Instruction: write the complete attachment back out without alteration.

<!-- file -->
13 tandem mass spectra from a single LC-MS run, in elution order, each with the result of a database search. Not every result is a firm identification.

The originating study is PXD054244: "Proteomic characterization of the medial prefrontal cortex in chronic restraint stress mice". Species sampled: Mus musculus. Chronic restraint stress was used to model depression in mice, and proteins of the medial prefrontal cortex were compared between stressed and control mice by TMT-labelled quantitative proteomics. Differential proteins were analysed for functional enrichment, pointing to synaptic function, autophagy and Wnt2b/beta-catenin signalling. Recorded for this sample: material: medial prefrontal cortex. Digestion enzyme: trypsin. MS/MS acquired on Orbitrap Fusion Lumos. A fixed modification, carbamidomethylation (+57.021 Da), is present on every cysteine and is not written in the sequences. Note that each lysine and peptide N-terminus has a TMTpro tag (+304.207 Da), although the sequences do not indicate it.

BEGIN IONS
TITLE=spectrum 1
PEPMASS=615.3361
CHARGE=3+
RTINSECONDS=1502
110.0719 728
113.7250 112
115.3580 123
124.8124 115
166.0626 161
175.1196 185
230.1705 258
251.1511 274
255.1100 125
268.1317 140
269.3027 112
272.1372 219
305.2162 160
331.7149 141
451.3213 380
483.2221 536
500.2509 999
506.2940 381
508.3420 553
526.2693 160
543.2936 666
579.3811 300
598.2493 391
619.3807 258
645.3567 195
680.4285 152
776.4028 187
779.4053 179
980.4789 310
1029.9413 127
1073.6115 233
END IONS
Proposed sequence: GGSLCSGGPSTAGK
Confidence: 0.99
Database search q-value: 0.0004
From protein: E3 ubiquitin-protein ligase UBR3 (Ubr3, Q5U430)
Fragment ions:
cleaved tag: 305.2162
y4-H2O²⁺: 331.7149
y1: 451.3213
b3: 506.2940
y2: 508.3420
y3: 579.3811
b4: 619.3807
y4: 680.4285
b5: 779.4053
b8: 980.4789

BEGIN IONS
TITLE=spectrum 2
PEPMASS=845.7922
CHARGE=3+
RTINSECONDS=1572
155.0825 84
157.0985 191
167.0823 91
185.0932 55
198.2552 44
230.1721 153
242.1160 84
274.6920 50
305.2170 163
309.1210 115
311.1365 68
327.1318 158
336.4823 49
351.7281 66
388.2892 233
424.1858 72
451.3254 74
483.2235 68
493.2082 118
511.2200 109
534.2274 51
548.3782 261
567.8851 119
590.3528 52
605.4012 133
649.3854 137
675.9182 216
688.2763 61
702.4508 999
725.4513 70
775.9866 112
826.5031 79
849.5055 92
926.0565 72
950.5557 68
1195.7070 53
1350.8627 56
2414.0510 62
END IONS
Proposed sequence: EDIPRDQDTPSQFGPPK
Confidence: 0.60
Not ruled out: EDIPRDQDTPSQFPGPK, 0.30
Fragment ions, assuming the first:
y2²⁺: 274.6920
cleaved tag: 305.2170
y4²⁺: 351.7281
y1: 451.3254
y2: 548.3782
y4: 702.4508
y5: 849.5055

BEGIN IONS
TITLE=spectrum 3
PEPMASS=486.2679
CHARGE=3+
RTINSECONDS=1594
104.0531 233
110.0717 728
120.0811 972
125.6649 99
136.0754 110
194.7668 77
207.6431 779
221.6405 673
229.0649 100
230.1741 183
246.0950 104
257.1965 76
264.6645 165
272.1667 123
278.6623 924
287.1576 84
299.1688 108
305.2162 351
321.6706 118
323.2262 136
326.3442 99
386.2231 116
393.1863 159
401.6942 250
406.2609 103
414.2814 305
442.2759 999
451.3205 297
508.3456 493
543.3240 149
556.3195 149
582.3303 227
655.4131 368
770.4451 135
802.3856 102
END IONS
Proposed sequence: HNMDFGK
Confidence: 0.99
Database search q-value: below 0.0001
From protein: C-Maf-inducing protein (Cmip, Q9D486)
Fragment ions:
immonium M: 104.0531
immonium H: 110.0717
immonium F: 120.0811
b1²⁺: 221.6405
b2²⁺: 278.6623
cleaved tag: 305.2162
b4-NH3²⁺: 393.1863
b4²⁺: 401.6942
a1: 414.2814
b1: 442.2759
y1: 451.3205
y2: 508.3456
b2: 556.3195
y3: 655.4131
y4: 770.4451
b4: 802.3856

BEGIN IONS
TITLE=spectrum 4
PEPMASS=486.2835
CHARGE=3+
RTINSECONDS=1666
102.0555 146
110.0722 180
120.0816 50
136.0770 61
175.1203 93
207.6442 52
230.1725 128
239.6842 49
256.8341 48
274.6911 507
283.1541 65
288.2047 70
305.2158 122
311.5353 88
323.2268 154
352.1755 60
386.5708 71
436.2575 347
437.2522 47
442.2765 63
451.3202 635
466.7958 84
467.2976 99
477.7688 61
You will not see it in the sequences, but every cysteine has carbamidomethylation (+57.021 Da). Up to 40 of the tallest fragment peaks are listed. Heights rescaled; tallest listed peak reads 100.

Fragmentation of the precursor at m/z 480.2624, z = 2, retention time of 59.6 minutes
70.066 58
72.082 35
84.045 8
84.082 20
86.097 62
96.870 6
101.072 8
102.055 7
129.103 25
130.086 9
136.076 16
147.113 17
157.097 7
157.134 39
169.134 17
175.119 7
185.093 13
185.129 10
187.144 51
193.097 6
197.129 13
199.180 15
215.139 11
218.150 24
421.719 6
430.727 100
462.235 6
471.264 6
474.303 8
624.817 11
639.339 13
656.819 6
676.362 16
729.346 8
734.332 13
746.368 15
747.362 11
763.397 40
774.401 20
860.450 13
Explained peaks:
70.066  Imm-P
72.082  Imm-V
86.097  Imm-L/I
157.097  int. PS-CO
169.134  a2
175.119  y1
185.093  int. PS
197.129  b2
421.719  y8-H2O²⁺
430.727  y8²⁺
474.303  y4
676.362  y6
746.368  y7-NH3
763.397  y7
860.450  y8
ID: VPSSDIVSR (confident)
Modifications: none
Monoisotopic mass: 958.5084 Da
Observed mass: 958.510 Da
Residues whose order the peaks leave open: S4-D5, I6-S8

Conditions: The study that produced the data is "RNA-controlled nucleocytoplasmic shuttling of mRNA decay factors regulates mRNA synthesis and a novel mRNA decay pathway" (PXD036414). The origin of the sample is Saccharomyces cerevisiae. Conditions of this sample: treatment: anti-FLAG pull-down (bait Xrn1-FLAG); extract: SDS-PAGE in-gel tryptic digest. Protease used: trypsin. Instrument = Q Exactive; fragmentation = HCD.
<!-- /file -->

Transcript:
13 tandem mass spectra from a single LC-MS run, in elution order, each with the result of a database search. Not every result is a firm identification.

The originating study is PXD054244: "Proteomic characterization of the medial prefrontal cortex in chronic restraint stress mice". Species sampled: Mus musculus. Chronic restraint stress was used to model depression in mice, and proteins of the medial prefrontal cortex were compared between stressed and control mice by TMT-labelled quantitative proteomics. Differential proteins were analysed for functional enrichment, pointing to synaptic function, autophagy and Wnt2b/beta-catenin signalling. Recorded for this sample: material: medial prefrontal cortex. Digestion enzyme: trypsin. MS/MS acquired on Orbitrap Fusion Lumos. A fixed modification, carbamidomethylation (+57.021 Da), is present on every cysteine and is not written in the sequences. Note that each lysine and peptide N-terminus has a TMTpro tag (+304.207 Da), although the sequences do not indicate it.

BEGIN IONS
TITLE=spectrum 1
PEPMASS=615.3361
CHARGE=3+
RTINSECONDS=1502
110.0719 728
113.7250 112
115.3580 123
124.8124 115
166.0626 161
175.1196 185
230.1705 258
251.1511 274
255.1100 125
268.1317 140
269.3027 112
272.1372 219
305.2162 160
331.7149 141
451.3213 380
483.2221 536
500.2509 999
506.2940 381
508.3420 553
526.2693 160
543.2936 666
579.3811 300
598.2493 391
619.3807 258
645.3567 195
680.4285 152
776.4028 187
779.4053 179
980.4789 310
1029.9413 127
1073.6115 233
END IONS
Proposed sequence: GGSLCSGGPSTAGK
Confidence: 0.99
Database search q-value: 0.0004
From protein: E3 ubiquitin-protein ligase UBR3 (Ubr3, Q5U430)
Fragment ions:
cleaved tag: 305.2162
y4-H2O²⁺: 331.7149
y1: 451.3213
b3: 506.2940
y2: 508.3420
y3: 579.3811
b4: 619.3807
y4: 680.4285
b5: 779.4053
b8: 980.4789

BEGIN IONS
TITLE=spectrum 2
PEPMASS=845.7922
CHARGE=3+
RTINSECONDS=1572
155.0825 84
157.0985 191
167.0823 91
185.0932 55
198.2552 44
230.1721 153
242.1160 84
274.6920 50
305.2170 163
309.1210 115
311.1365 68
327.1318 158
336.4823 49
351.7281 66
388.2892 233
424.1858 72
451.3254 74
483.2235 68
493.2082 118
511.2200 109
534.2274 51
548.3782 261
567.8851 119
590.3528 52
605.4012 133
649.3854 137
675.9182 216
688.2763 61
702.4508 999
725.4513 70
775.9866 112
826.5031 79
849.5055 92
926.0565 72
950.5557 68
1195.7070 53
1350.8627 56
2414.0510 62
END IONS
Proposed sequence: EDIPRDQDTPSQFGPPK
Confidence: 0.60
Not ruled out: EDIPRDQDTPSQFPGPK, 0.30
Fragment ions, assuming the first:
y2²⁺: 274.6920
cleaved tag: 305.2170
y4²⁺: 351.7281
y1: 451.3254
y2: 548.3782
y4: 702.4508
y5: 849.5055

BEGIN IONS
TITLE=spectrum 3
PEPMASS=486.2679
CHARGE=3+
RTINSECONDS=1594
104.0531 233
110.0717 728
120.0811 972
125.6649 99
136.0754 110
194.7668 77
207.6431 779
221.6405 673
229.0649 100
230.1741 183
246.0950 104
257.1965 76
264.6645 165
272.1667 123
278.6623 924
287.1576 84
299.1688 108
305.2162 351
321.6706 118
323.2262 136
326.3442 99
386.2231 116
393.1863 159
401.6942 250
406.2609 103
414.2814 305
442.2759 999
451.3205 297
508.3456 493
543.3240 149
556.3195 149
582.3303 227
655.4131 368
770.4451 135
802.3856 102
END IONS
Proposed sequence: HNMDFGK
Confidence: 0.99
Database search q-value: below 0.0001
From protein: C-Maf-inducing protein (Cmip, Q9D486)
Fragment ions:
immonium M: 104.0531
immonium H: 110.0717
immonium F: 120.0811
b1²⁺: 221.6405
b2²⁺: 278.6623
cleaved tag: 305.2162
b4-NH3²⁺: 393.1863
b4²⁺: 401.6942
a1: 414.2814
b1: 442.2759
y1: 451.3205
y2: 508.3456
b2: 556.3195
y3: 655.4131
y4: 770.4451
b4: 802.3856

BEGIN IONS
TITLE=spectrum 4
PEPMASS=486.2835
CHARGE=3+
RTINSECONDS=1666
102.0555 146
110.0722 180
120.0816 50
136.0770 61
175.1203 93
207.6442 52
230.1725 128
239.6842 49
256.8341 48
274.6911 507
283.1541 65
288.2047 70
305.2158 122
311.5353 88
323.2268 154
352.1755 60
386.5708 71
436.2575 347
437.2522 47
442.2765 63
451.3202 635
466.7958 84
467.2976 99
477.7688 61
You will not see it in the sequences, but every cysteine has carbamidomethylation (+57.021 Da). Up to 40 of the tallest fragment peaks are listed. Heights rescaled; tallest listed peak reads 100.

Fragmentation of the precursor at m/z 480.2624, z = 2, retention time of 59.6 minutes
70.066 58
72.082 35
84.045 8
84.082 20
86.097 62
96.870 6
101.072 8
102.055 7
129.103 25
130.086 9
136.076 16
147.113 17
157.097 7
157.134 39
169.134 17
175.119 7
185.093 13
185.129 10
187.144 51
193.097 6
197.129 13
199.180 15
215.139 11
218.150 24
421.719 6
430.727 100
462.235 6
471.264 6
474.303 8
624.817 11
639.339 13
656.819 6
676.362 16
729.346 8
734.332 13
746.368 15
747.362 11
763.397 40
774.401 20
860.450 13
Explained peaks:
70.066  Imm-P
72.082  Imm-V
86.097  Imm-L/I
157.097  int. PS-CO
169.134  a2
175.119  y1
185.093  int. PS
197.129  b2
421.719  y8-H2O²⁺
430.727  y8²⁺
474.303  y4
676.362  y6
746.368  y7-NH3
763.397  y7
860.450  y8
ID: VPSSDIVSR (confident)
Modifications: none
Monoisotopic mass: 958.5084 Da
Observed mass: 958.510 Da
Residues whose order the peaks leave open: S4-D5, I6-S8

Conditions: The study that produced the data is "RNA-controlled nucleocytoplasmic shuttling of mRNA decay factors regulates mRNA synthesis and a novel mRNA decay pathway" (PXD036414). The origin of the sample is Saccharomyces cerevisiae. Conditions of this sample: treatment: anti-FLAG pull-down (bait Xrn1-FLAG); extract: SDS-PAGE in-gel tryptic digest. Protease used: trypsin. Instrument = Q Exactive; fragmentation = HCD.